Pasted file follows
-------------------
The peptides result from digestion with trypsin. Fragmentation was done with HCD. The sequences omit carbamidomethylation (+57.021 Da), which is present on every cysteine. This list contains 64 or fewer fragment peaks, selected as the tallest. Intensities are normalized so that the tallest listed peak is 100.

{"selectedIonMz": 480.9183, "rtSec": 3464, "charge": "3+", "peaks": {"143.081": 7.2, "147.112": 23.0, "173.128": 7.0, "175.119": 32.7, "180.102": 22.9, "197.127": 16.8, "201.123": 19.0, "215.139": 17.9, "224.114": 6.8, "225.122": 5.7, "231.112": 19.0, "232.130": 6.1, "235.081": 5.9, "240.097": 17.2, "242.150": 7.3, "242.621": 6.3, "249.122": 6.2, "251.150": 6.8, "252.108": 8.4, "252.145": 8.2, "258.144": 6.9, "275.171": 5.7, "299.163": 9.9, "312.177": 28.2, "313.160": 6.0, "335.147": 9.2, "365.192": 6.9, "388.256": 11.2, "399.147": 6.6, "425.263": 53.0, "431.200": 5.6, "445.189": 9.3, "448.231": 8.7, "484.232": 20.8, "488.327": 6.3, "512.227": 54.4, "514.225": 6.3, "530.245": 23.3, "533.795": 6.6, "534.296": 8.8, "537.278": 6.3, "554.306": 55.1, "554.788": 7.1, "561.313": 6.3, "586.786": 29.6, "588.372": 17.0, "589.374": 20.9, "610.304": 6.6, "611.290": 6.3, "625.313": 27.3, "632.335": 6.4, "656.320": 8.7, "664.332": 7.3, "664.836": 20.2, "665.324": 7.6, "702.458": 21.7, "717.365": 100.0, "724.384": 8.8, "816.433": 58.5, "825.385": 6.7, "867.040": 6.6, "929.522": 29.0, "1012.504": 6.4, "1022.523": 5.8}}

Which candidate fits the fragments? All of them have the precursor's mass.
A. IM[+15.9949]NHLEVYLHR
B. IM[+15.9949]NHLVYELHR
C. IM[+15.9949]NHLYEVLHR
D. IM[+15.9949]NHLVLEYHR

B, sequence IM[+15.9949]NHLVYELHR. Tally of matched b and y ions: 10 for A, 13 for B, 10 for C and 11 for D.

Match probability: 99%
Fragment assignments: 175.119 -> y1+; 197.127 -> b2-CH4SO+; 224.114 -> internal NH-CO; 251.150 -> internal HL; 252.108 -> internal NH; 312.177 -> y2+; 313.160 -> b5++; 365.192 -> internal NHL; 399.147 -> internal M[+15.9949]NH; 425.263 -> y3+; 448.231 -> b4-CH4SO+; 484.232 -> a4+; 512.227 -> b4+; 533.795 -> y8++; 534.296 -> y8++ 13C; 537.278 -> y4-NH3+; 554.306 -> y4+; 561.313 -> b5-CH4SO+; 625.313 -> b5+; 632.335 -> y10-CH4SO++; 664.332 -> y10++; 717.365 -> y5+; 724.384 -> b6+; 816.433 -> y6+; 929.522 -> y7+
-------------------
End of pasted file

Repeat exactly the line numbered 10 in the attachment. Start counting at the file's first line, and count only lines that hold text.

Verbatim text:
Fragment assignments: 175.119 -> y1+; 197.127 -> b2-CH4SO+; 224.114 -> internal NH-CO; 251.150 -> internal HL; 252.108 -> internal NH; 312.177 -> y2+; 313.160 -> b5++; 365.192 -> internal NHL; 399.147 -> internal M[+15.9949]NH; 425.263 -> y3+; 448.231 -> b4-CH4SO+; 484.232 -> a4+; 512.227 -> b4+; 533.795 -> y8++; 534.296 -> y8++ 13C; 537.278 -> y4-NH3+; 554.306 -> y4+; 561.313 -> b5-CH4SO+; 625.313 -> b5+; 632.335 -> y10-CH4SO++; 664.332 -> y10++; 717.365 -> y5+; 724.384 -> b6+; 816.433 -> y6+; 929.522 -> y7+